It is often said that a practitioner should consider themselves very fortunate, rather than particularly skilled, if they go through their career without receiving a complaint of some sort. A complaint can be made to the practitioner directly, to the practice, to AHPRA or to the local health care complaints entity.
While this may sound deflating, data from AHPRA and the Health Complaints Entities indicates that most complaints are closed with no further action against the practitioner.
Unfortunately there is very little consistency in the management of complaints in the jurisdictions of Australia, with each having a slightly different procedure.
The Victorian complaints process has recently changed and provides a good example.
A new Health Complaints Act 2016 was introduced in Victoria and began operation on 1 February 2017.
Previously complaints were referred to the Health Services Commissioner but that entity has been replaced by the Health Complaints Commissioner. One of the prime reasons for the change was to provide a much broader definition of health service which captures a wider range of non-registered providers that the Health Services Commissioner was previously unable to deal with.
The new legislation includes a Code of Conduct for non-registered practitioners or those practising outside of their area of registration, which provides minimum standards for those practitioners.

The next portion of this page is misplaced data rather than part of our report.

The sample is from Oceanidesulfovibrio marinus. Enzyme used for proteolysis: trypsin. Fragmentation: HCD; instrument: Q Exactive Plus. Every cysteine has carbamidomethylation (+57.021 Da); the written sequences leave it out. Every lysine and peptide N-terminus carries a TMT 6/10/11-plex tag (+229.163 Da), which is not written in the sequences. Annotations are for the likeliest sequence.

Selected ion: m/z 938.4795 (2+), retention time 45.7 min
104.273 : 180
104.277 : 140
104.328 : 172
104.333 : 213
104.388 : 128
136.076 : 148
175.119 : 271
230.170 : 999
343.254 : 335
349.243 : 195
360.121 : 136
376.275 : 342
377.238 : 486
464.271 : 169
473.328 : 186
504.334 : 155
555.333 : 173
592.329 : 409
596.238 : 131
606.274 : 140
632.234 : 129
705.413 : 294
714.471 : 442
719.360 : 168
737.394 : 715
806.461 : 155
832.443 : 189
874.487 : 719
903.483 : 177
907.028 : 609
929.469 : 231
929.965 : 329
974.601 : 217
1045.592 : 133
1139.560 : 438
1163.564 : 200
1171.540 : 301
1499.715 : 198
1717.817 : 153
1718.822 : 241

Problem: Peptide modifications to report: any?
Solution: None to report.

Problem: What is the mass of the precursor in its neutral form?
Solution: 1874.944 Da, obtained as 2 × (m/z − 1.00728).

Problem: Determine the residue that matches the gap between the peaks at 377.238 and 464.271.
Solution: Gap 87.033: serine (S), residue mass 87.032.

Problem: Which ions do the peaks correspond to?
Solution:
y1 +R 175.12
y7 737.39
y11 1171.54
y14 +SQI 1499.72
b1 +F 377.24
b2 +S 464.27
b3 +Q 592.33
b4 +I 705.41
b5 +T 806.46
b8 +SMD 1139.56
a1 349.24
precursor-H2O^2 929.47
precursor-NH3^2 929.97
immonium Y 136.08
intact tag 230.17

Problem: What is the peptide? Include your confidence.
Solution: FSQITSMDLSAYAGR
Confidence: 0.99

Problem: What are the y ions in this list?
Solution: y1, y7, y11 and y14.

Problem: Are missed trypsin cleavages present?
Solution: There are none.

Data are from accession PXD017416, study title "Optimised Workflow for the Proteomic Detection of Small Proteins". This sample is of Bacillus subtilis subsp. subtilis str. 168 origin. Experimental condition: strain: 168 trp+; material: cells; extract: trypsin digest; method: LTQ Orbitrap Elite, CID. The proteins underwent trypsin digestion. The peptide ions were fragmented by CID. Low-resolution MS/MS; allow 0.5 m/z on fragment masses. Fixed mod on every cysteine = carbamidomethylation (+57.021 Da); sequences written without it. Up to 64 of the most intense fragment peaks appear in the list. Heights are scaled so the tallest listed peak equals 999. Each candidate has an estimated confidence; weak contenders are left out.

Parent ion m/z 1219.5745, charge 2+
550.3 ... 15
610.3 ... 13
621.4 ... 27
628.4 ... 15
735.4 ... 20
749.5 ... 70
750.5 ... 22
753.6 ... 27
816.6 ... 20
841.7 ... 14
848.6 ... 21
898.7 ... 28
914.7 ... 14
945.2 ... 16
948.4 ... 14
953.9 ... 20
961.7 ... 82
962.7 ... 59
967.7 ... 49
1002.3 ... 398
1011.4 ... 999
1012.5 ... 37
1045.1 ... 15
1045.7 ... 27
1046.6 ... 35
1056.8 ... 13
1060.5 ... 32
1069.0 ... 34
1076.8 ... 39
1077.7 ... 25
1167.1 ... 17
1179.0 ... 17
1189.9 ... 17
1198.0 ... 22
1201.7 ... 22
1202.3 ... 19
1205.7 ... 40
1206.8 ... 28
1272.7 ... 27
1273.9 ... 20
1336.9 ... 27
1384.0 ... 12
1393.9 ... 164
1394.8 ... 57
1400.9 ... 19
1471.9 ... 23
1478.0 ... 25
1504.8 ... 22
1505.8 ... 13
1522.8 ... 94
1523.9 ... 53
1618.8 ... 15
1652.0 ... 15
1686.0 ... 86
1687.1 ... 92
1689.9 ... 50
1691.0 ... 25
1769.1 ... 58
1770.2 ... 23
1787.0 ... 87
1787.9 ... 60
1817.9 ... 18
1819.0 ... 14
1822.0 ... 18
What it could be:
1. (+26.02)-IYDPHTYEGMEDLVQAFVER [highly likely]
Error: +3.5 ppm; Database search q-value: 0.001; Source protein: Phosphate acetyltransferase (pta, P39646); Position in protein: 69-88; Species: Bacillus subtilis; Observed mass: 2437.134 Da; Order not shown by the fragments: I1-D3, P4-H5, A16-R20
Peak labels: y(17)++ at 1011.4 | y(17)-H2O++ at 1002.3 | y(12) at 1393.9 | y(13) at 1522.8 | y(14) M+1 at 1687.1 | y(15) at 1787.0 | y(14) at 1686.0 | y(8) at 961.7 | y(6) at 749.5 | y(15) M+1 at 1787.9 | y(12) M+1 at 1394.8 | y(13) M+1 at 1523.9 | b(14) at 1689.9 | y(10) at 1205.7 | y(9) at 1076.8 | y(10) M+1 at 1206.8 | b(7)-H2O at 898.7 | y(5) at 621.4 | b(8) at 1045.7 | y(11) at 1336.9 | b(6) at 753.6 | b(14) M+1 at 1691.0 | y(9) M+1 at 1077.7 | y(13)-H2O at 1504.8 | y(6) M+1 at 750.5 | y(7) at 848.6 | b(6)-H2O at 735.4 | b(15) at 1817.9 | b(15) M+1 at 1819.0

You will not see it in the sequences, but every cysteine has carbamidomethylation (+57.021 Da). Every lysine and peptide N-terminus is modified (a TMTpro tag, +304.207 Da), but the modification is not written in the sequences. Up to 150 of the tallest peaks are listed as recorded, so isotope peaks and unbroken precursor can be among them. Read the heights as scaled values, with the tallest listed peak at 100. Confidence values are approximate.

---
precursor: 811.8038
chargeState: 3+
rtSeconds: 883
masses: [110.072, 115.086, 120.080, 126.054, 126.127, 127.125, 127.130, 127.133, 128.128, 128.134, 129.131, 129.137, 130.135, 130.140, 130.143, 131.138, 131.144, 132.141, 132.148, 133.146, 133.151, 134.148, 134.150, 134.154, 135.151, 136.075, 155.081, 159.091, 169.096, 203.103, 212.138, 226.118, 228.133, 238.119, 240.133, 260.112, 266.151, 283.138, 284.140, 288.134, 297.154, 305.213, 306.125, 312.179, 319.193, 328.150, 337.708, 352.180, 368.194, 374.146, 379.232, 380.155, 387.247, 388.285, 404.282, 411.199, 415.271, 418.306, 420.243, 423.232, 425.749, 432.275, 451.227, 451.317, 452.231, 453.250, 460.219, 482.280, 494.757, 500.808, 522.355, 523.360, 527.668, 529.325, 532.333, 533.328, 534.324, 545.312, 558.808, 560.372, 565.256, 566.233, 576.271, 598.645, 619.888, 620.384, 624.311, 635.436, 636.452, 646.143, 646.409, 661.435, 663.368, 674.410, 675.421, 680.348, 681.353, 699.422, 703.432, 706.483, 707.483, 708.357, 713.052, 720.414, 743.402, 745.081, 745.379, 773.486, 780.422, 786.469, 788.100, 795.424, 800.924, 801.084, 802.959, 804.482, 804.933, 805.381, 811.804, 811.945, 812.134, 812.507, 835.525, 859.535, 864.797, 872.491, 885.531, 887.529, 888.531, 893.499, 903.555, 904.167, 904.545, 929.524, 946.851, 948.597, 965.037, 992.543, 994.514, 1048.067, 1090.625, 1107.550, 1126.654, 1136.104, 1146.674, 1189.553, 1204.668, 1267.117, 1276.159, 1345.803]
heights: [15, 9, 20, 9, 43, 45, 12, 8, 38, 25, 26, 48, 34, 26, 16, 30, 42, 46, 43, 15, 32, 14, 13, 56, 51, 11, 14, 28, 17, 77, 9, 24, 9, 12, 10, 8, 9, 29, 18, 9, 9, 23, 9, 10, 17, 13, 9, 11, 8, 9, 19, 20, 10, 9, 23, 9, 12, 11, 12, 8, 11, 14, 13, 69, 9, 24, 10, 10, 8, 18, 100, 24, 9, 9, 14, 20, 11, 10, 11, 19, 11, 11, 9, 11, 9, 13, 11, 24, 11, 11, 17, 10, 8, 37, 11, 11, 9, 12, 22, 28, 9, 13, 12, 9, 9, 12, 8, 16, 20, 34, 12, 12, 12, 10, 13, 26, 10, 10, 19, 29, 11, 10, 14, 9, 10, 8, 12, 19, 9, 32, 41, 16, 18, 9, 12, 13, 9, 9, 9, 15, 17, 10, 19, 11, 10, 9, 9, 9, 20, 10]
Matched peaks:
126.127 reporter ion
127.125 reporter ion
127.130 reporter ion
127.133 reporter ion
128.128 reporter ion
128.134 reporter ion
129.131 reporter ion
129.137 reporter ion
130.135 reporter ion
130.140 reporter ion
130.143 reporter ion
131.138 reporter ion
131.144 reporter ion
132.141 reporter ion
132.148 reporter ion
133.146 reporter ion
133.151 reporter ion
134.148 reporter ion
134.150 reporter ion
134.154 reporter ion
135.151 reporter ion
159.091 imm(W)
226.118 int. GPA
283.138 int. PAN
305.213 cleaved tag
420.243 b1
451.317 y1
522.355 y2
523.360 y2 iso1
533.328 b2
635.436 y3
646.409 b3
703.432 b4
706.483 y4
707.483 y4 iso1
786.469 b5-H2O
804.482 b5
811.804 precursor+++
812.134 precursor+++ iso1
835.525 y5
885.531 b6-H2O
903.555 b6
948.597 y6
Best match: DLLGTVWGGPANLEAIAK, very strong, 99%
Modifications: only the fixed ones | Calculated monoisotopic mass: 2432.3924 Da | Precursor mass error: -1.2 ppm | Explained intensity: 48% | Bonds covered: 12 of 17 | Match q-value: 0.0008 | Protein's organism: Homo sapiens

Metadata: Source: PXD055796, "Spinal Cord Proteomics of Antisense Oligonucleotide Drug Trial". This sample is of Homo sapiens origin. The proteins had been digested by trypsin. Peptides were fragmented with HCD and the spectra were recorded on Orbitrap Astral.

One of the Commissioner’s new and important powers is to issue an interim and/or final prohibition order prohibiting a general health service from providing all or part of its service. Such an order could prohibit a health service provider from providing a service for a period of up to 12 weeks while an investigation takes place. Before making such an order, the Commissioner must believe on reasonable grounds that the provider has contravened a code of conduct, been convicted of an offence or that it is necessary in the interest of life, health, safety or welfare of the public to make such an order.
The new legislation also sets out a Complaint Handling Standard which all health providers must comply with. A copy of the Complaint Handling Standard which all practitioners in Victoria should become familiar with, can be found at http://www.hcc.vic.gov.au/healthcare-providers/handling-complaints.
This resource provides useful tips for health practitioners across the country for managing complaints.
The Health Complaints Commissioner will still work closely with AHPRA to identify the most appropriate body to investigate a complaint. Generally, any complaint regarding the professional competency of a medical practitioner will be referred to AHPRA for assessment and/or investigation.
If you are the subject of a complaint, it is very important to be proactive in managing it. Often that will mean contacting one of the solicitors in the Claims and Legal Services team to discuss the complaint and the best way to respond. This is part of our core business and we are here to help.
Our records show that every day we receive, from our clients notification of a complaint. Our team has extensive experience in assisting practitioners with complaints and are only too happy to assist.